If you’re over 50 you should be familiar with it. If you’re not, check it out here and take a listen. It’s old-timey and absolutely splendid. Then, check out Pinky and The Brain - Yes, Always to hear a send-up of it which is old-timey and splendid in its own right. Serious kudos to Maurice LaMarche for his impeccable Orson Welles imitation. The episode is a half million dollar inside joke. But I digress…
By the time Orson Welles was sitting in this infamous voice over session, he had written, directed and starred in one of the greatest movies OF ALL TIME: Citizen Kane. He had found national and international fame as the director and narrator of a 1938 adaptation of H. G. Wells' novel The War of the Worlds, which aired on the radio series The Mercury Theatre on the Air and drove our nation into widespread panic, it was so believable. He was a celebrated Shakespearean stage actor and an accomplished magician, who shared his multitudinous gifts performing in various troop variety shows during the early 20th century war years. The man was a genius and an extraordinary talent. Again, if you’re not familiar with him and his work, get familiar. Knowledge of culturally significant people and events demands it.
Now a lot of celebrities have done voice over through the years. Some of them are great at it. Alec Baldwin, Christine Lahti, Chris Pine, Linda Hunt, and John Hamm come to mind. And they deserve our respect for jobs well done. There are also some who are absolutely, unequivocally uninteresting and are virtually unrecognizable to anyone outside the studio in which they recorded. Those celebrities shall go unnamed.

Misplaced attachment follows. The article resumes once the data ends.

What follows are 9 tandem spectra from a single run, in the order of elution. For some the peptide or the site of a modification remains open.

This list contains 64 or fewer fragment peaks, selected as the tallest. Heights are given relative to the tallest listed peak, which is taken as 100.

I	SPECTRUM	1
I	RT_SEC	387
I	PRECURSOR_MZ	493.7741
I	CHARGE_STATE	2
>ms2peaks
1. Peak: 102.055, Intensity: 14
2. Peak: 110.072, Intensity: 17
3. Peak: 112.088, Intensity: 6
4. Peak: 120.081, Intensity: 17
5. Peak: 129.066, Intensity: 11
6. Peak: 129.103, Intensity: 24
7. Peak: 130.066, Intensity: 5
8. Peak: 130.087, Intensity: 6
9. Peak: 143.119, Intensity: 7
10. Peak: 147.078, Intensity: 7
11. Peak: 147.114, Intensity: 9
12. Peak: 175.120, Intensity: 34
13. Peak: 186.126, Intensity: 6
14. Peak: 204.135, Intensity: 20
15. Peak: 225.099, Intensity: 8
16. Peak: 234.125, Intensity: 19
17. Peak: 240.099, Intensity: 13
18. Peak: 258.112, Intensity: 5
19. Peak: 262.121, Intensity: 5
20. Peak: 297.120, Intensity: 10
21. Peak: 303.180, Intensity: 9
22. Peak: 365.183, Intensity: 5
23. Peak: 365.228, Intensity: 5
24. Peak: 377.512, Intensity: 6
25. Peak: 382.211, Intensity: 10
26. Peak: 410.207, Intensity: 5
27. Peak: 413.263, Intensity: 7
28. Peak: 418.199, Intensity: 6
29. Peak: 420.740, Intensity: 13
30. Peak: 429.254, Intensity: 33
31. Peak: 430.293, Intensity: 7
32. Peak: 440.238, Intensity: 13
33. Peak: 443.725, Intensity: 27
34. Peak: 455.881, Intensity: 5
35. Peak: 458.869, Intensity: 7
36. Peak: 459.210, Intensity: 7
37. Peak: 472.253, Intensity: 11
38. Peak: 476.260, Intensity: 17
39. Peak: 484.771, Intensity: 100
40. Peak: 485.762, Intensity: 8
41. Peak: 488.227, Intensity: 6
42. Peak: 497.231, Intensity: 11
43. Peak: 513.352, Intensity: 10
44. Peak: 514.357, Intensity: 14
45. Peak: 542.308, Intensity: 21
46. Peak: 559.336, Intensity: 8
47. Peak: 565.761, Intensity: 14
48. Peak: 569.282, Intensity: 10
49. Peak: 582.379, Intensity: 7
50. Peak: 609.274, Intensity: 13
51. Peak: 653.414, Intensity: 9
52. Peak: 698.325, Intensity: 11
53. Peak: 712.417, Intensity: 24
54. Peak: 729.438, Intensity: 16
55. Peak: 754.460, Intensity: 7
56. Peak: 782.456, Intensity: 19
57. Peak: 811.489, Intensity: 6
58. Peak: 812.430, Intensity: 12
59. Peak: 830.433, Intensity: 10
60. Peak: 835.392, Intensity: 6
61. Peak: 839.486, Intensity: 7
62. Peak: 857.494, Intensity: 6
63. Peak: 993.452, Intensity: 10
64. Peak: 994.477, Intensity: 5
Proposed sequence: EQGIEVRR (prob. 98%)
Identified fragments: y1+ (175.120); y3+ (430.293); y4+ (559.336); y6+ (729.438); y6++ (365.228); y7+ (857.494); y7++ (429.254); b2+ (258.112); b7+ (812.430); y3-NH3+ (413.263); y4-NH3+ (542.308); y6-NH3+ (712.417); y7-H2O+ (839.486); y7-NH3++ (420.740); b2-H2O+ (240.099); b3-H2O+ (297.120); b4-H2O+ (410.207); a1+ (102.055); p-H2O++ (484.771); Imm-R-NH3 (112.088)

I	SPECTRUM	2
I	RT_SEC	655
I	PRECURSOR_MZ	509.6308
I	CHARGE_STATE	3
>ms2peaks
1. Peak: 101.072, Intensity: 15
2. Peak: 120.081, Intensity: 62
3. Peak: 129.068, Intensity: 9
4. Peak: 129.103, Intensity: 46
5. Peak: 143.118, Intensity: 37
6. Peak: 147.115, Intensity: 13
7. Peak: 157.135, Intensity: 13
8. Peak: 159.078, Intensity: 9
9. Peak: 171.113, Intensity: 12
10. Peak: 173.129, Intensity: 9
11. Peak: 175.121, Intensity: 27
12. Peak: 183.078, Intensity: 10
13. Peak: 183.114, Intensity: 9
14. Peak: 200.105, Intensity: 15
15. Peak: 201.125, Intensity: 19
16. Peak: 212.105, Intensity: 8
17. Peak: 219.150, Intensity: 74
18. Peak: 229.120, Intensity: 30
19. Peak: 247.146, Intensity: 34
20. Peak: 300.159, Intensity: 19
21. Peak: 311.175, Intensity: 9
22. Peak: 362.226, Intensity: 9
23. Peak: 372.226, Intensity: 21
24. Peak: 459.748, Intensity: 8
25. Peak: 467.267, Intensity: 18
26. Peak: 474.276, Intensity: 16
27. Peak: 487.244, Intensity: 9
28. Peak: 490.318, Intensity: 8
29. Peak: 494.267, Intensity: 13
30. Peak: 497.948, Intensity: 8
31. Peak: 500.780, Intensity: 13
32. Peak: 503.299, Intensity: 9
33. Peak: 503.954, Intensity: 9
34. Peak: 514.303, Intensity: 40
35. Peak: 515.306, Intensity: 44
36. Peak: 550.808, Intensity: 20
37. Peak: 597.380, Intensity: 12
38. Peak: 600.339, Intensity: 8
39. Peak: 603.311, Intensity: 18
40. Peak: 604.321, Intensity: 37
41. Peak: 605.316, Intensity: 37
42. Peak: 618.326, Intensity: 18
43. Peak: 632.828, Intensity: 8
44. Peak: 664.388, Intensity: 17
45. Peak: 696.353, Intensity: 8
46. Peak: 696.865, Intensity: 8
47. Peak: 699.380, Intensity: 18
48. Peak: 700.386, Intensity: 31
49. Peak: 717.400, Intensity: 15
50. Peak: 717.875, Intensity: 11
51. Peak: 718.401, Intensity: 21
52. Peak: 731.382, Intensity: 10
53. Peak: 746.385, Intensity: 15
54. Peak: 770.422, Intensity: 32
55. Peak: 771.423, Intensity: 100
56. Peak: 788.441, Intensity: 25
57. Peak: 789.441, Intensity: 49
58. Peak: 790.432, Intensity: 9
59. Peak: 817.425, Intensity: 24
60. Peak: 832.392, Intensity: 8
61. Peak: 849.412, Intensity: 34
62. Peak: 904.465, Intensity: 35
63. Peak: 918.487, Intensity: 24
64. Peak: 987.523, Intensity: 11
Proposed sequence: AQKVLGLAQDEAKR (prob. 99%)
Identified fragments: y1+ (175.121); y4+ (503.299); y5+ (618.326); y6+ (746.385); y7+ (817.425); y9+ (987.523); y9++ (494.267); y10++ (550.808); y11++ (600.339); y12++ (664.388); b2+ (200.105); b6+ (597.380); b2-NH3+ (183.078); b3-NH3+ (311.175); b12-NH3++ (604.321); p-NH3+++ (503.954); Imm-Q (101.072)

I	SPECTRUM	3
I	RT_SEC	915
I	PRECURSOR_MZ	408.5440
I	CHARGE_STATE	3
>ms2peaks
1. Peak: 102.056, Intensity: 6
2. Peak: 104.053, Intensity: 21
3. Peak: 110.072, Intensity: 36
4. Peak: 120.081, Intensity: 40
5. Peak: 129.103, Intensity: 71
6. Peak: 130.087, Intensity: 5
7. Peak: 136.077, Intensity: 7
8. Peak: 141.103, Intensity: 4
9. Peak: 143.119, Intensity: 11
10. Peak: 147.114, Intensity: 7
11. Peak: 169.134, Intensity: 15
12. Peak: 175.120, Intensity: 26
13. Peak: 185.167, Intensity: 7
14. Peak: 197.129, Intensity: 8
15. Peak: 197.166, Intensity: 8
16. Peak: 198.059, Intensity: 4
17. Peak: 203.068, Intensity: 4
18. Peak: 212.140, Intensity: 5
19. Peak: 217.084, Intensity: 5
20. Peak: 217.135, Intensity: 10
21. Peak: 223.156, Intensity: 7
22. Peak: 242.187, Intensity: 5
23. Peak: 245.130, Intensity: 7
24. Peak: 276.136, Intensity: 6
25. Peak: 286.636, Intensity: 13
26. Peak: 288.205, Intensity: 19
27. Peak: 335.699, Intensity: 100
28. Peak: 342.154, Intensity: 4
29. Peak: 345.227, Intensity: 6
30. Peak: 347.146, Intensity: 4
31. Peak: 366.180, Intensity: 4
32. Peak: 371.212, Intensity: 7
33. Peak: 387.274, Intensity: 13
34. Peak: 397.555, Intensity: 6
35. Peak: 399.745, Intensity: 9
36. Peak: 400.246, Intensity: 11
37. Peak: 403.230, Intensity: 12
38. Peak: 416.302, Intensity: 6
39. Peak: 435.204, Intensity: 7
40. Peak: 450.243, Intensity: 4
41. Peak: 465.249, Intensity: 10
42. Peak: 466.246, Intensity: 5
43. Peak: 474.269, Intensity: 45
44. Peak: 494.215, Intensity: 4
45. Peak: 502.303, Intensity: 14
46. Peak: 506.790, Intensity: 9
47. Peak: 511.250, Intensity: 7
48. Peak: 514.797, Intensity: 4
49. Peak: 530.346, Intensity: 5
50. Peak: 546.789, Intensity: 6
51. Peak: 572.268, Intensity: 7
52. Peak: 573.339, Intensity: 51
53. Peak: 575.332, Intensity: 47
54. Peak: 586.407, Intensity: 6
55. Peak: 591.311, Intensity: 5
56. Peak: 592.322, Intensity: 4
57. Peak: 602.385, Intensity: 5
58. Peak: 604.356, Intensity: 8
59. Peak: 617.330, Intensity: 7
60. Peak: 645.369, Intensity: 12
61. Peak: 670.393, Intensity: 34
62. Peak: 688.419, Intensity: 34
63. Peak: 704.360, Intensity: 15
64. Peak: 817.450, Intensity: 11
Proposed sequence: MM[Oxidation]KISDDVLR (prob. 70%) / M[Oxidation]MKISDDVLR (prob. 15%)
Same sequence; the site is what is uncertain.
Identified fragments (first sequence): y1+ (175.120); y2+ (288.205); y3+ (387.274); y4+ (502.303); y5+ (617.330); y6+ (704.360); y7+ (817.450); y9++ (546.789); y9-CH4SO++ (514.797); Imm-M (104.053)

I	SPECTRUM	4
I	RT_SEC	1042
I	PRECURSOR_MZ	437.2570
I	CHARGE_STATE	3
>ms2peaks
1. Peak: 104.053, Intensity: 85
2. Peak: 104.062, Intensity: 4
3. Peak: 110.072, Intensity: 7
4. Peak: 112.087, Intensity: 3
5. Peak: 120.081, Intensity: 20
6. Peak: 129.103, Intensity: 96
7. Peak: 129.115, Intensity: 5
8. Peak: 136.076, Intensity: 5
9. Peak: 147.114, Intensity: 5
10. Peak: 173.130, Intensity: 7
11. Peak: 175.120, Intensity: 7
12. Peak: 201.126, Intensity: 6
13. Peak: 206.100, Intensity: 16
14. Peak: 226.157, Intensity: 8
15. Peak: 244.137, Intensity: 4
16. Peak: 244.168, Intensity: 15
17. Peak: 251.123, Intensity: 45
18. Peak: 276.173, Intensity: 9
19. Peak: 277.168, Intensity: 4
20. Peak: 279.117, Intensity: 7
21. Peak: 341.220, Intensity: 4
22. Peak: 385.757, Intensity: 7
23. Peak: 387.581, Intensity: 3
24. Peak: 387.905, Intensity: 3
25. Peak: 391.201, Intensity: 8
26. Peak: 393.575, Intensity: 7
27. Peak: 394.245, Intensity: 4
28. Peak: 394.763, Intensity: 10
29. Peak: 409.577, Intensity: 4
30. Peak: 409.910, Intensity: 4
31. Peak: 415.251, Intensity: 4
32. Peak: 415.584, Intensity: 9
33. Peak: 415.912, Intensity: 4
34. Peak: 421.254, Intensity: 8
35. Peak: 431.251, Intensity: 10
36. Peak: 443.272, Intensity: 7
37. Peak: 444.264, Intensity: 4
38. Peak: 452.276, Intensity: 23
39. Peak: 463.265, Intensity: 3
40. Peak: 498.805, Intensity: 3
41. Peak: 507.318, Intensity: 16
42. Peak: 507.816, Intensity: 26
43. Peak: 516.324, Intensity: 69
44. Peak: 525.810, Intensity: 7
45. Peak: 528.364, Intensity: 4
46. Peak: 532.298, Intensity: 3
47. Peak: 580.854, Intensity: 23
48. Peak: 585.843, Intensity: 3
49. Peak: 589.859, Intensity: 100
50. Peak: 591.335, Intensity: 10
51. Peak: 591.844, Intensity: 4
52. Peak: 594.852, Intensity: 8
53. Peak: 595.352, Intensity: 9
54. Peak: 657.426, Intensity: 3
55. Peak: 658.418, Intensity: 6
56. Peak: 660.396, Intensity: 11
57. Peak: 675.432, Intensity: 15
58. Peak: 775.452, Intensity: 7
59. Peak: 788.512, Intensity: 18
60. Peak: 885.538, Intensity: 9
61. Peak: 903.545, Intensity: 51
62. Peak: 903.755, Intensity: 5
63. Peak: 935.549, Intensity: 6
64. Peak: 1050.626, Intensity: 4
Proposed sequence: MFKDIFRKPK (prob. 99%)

But it was not just Orson Welles’ celebrity that demanded respect in the studio that fateful day in London, it was his genius; his gift for, his love and knowledge of language. The writers and the director on that session knew a whole lot less about the intricacies and nuances of the English language than Orson Welles. But while they were feigning to treat him with kid glove respect, they were disrespecting his vast, vast knowledge and overlooking some plain ol’ common sense about how emphasis in sentence structure works. They were the ones trying to show off, and man howdy did they get their hands slapped. Mr. Welles, if you’re listening, I applaud you.
I’m the daughter of an English grammar teacher. I am a poet and writer of little non-fiction things. I love the English Language like I birthed Her myself. Still, I ain’t no Orson Welles. I ain’t no celebrity. And I know who butters my bread. Now, will I rewrite audition copy when a paragraph is unintelligible? Yep. I did that just yesterday. Because #daughterofenglishgrammarteacher. Because recording what makes sense actually makes the writer look better, and also gives them a nudge to tighten things up. Do I risk having to record the audition again? Yes. But I can live with that. Do some writers drive me crazy with their less than perfect scripts and their confusing interpretations when they’re directing me in a live session? You betcha. And on occasion, if the temperature in the room feels right, I might make a careful suggestion and disguise it as their idea. Because that’s what blue collar, day player vo actors like me do. We make the client look good, and we surrender if we must. That's the whole knowing-who-butters-your-bread thing. You can bet if I had been the talent in that London session for frozen peas all those years ago, the director would have gotten my best fifty takes of “IN July.”
Trust and Be Brave,